Changing an Automotive Retail Paradigm
04.13.2017
Deeg Snyder in Retail, Retail trends, automotive

Image © Carvana.

Billed as “the world's first fully-automated, coin-operated car vending machine,” Carvana vending machines are starting to “protrude” from high visibility properties around many urban areas lately. Beyond visual interest, this belies a subtle shift we see in the automotive retail typology moving forward. It’s much less about advertising as in the past, and more an all-out assault on the conventional car buying model, which traditional dealerships are being forced to address.

Significant changes are underway as automotive manufacturers and retailers try to anticipate consumer demands in changes in their business models. Traditional Sales, Leasing and Service are now complicated by subscription services like cars2go by Mercedes-Benz, incremental ownership models and the impending autonomous driving car. Outside influences of driver services such as Uber and Lyft also are challenging the notion of car ownership as a basic need. At the core of all these new business models are efforts to bring more convenience to the buyer, making the process virtual while requiring less capital investment and operational cost for businesses attached to the car.

Image © Christopher Barrett.

Demand for automotive retail and brand presence has not changed, but the shift back to the urban core after a long period in suburbs, as highways icons and low cost city perimeters, is following the income demographic and tax base. Fundamental problems of this move are highly restrictive zoning regulations, environmental impact, traffic mitigation and infrastructure needs to support the modern dealership model demands. Vertical dealership models are extremely expensive and require years of potential rezoning or conditional use permits and council approvals combined with elevated construction costs employing car elevators and ramps for upper floors to replace acreage used to hold inventory. Most difficult is the scarcity of land and proformas, which justify a site in a city as the highest and best against return on investment.

Image © Gensler.

A Carvana type model seeks to change the process to a fully automated online experience, which reduces operational cost to sell, perform the finance process and service the vehicle, while also decreasing capital expenses of building and developing large buildings. The doorstep delivery model means these vertical dealerships simply house the cars that have already been selected online, om itting the conventional sales and financing process all together. The equation simply becomes an algorithm of how many and what type of cars are stored in which locations based on aggregating search patterns and general income factors. This new model means the inventory is distributed to the nearest & the most likely buyers depending on age, buying patterns and income.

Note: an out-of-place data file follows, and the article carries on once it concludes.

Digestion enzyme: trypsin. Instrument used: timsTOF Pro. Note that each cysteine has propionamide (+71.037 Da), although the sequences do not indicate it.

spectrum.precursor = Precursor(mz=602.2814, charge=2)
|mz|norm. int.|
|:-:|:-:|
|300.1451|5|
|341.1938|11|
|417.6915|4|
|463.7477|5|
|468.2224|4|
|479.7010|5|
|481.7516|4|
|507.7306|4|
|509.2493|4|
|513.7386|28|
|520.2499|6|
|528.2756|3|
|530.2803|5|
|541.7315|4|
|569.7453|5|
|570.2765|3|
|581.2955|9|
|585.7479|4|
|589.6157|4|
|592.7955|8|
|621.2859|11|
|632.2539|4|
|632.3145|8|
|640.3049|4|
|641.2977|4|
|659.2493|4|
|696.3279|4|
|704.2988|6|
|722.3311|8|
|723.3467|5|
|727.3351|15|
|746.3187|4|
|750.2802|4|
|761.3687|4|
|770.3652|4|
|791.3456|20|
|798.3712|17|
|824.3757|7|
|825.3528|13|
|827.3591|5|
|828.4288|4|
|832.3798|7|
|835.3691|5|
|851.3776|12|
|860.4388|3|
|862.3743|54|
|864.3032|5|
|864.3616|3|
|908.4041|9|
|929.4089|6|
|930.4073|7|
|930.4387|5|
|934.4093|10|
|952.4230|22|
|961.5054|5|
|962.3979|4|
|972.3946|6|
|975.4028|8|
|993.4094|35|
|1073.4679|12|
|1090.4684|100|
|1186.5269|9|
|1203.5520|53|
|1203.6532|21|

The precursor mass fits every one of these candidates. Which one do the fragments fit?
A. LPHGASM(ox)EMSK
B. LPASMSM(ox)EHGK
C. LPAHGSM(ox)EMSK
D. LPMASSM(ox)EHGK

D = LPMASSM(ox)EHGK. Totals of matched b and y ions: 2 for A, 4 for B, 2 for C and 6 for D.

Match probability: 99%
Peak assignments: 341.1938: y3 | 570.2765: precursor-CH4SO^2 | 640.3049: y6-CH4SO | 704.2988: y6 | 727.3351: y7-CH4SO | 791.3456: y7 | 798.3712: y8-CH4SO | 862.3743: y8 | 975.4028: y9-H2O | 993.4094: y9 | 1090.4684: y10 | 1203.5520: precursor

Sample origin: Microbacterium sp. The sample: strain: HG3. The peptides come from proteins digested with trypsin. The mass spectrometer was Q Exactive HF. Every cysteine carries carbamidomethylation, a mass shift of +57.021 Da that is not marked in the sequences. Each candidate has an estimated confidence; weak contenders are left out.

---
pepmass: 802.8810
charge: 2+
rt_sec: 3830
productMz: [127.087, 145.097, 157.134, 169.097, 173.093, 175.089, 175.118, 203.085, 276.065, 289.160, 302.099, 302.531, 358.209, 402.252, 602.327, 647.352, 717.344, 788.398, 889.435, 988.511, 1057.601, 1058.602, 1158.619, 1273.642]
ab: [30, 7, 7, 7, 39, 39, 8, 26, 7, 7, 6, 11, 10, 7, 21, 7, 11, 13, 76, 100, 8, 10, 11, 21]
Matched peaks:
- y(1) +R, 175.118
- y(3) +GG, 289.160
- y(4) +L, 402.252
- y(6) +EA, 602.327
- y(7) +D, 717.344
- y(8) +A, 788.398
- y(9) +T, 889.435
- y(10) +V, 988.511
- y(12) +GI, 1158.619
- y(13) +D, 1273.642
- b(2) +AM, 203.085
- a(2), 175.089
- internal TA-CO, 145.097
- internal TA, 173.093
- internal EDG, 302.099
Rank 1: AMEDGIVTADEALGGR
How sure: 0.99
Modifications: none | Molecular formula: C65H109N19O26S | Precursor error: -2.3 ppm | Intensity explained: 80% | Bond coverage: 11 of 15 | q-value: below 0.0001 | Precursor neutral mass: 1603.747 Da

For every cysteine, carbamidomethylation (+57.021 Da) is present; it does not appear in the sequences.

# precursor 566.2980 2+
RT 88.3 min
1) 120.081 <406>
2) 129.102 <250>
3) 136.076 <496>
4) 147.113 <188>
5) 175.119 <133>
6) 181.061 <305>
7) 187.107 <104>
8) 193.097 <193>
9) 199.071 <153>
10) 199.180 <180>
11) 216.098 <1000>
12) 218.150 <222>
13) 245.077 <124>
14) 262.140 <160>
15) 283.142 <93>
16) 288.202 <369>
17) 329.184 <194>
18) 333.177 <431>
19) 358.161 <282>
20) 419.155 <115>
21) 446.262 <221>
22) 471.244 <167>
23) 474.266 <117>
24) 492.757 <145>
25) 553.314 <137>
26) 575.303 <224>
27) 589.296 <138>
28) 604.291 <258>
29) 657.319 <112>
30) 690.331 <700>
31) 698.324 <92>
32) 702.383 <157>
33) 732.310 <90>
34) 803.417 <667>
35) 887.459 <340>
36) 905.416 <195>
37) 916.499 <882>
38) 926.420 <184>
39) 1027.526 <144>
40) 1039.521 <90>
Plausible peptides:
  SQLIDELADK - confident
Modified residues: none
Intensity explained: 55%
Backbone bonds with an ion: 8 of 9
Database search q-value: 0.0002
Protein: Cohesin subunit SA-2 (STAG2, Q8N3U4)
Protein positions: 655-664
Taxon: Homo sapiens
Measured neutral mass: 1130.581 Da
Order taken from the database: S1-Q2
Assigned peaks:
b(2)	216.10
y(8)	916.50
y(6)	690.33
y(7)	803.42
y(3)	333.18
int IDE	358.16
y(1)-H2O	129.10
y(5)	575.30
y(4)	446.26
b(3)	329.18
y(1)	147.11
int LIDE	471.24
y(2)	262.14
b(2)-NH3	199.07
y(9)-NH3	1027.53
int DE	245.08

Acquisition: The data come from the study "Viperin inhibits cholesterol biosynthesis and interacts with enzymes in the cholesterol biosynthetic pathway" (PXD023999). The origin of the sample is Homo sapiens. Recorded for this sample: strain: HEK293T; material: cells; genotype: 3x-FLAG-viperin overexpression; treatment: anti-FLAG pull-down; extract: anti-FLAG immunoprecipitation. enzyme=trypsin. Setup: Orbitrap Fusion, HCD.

Without fixed operations (car repair and service), the new model allows for more integration into existing zoning in congested areas where traditional dealerships still require administrative constraints. It also removes the associated fixed cost for staff, expensive financing of inventory of parts and space for vehicles. As there is no significant traffic generation, the environmental impact fees are assumed to be generally small. The online interface and support, along with door to door delivery, is a unique experience, and it will be interesting to see how the main manufacturers adopt similar strategies within the strict franchise agreements that rule primary market areas that are designed to restrict heavy overlap of competing dealership owners per brand.

Image © Christopher Barrett.

While the Carvana model is currently only targeting the sales of pre-owned vehicles, manufacturers are looking with interest to expand their footprint in new models. The primary question for automotive retailers should be, how do we remain relevant in the process? As designers of compelling branded retail spaces are concerned, the shift seems most likely to move towards the model of brand centers, such as Europe and Asia, which mirror more closely the Tesla showroom model, or most abstracted still, the recently opened Cadillac House in Manhattan. It will be critical how the manufacturers maintain their brand equity without relying on a compelling retail space, or human sales associates as brand messengers.

Deeg Snyder is a studio director and Automotive and Retail Centers practice area leader; his expertise is in prototype-driven models for national and international roll-out work and experience-driven hospitality environments for luxury automotive clients. With 18 years of experience at Gensler, contributing to numerous assignments with 10 Gensler offices, Deeg has developed a broad range of experience on both domestic and international projects. In constant pursuit of the highest level of design, Deeg approaches his work with intellectual and creative curiosity. Contact him at Deeg_Snyder@Gensler.com.
Article originally appeared on architecture and design (http://www.gensleron.com/).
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